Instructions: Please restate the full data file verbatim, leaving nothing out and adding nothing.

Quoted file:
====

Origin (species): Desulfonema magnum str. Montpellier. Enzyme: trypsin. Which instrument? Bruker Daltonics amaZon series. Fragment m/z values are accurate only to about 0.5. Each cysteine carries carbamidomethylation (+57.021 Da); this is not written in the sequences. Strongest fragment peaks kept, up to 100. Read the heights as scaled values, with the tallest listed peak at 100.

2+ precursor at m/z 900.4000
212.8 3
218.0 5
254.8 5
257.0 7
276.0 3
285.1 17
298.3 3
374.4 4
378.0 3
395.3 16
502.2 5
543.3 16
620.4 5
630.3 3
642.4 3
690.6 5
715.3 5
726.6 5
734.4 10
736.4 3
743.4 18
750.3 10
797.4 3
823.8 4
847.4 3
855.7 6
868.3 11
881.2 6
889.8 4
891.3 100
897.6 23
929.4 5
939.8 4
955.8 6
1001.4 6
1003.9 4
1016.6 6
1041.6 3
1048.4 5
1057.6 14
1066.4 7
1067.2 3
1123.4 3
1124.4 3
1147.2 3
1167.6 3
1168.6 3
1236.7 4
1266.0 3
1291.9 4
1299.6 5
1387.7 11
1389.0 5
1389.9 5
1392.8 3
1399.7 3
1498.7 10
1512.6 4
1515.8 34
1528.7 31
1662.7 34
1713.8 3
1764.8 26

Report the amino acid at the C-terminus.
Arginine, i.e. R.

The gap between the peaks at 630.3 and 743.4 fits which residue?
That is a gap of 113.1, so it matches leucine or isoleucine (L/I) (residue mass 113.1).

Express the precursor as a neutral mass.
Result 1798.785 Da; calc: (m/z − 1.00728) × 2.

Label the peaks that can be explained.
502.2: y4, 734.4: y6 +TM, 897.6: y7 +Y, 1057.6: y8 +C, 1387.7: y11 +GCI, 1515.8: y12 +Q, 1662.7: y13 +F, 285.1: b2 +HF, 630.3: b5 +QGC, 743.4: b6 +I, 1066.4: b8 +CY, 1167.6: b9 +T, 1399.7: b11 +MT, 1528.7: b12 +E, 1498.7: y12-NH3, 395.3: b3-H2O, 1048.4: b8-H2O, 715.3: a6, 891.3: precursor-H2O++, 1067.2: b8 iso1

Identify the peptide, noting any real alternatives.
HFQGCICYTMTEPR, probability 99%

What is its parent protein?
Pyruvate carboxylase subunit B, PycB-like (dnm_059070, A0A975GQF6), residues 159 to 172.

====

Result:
Origin (species): Desulfonema magnum str. Montpellier. Enzyme: trypsin. Which instrument? Bruker Daltonics amaZon series. Fragment m/z values are accurate only to about 0.5. Each cysteine carries carbamidomethylation (+57.021 Da); this is not written in the sequences. Strongest fragment peaks kept, up to 100. Read the heights as scaled values, with the tallest listed peak at 100.

2+ precursor at m/z 900.4000
212.8 3
218.0 5
254.8 5
257.0 7
276.0 3
285.1 17
298.3 3
374.4 4
378.0 3
395.3 16
502.2 5
543.3 16
620.4 5
630.3 3
642.4 3
690.6 5
715.3 5
726.6 5
734.4 10
736.4 3
743.4 18
750.3 10
797.4 3
823.8 4
847.4 3
855.7 6
868.3 11
881.2 6
889.8 4
891.3 100
897.6 23
929.4 5
939.8 4
955.8 6
1001.4 6
1003.9 4
1016.6 6
1041.6 3
1048.4 5
1057.6 14
1066.4 7
1067.2 3
1123.4 3
1124.4 3
1147.2 3
1167.6 3
1168.6 3
1236.7 4
1266.0 3
1291.9 4
1299.6 5
1387.7 11
1389.0 5
1389.9 5
1392.8 3
1399.7 3
1498.7 10
1512.6 4
1515.8 34
1528.7 31
1662.7 34
1713.8 3
1764.8 26

Report the amino acid at the C-terminus.
Arginine, i.e. R.

The gap between the peaks at 630.3 and 743.4 fits which residue?
That is a gap of 113.1, so it matches leucine or isoleucine (L/I) (residue mass 113.1).

Express the precursor as a neutral mass.
Result 1798.785 Da; calc: (m/z − 1.00728) × 2.

Label the peaks that can be explained.
502.2: y4, 734.4: y6 +TM, 897.6: y7 +Y, 1057.6: y8 +C, 1387.7: y11 +GCI, 1515.8: y12 +Q, 1662.7: y13 +F, 285.1: b2 +HF, 630.3: b5 +QGC, 743.4: b6 +I, 1066.4: b8 +CY, 1167.6: b9 +T, 1399.7: b11 +MT, 1528.7: b12 +E, 1498.7: y12-NH3, 395.3: b3-H2O, 1048.4: b8-H2O, 715.3: a6, 891.3: precursor-H2O++, 1067.2: b8 iso1

Identify the peptide, noting any real alternatives.
HFQGCICYTMTEPR, probability 99%

What is its parent protein?
Pyruvate carboxylase subunit B, PycB-like (dnm_059070, A0A975GQF6), residues 159 to 172.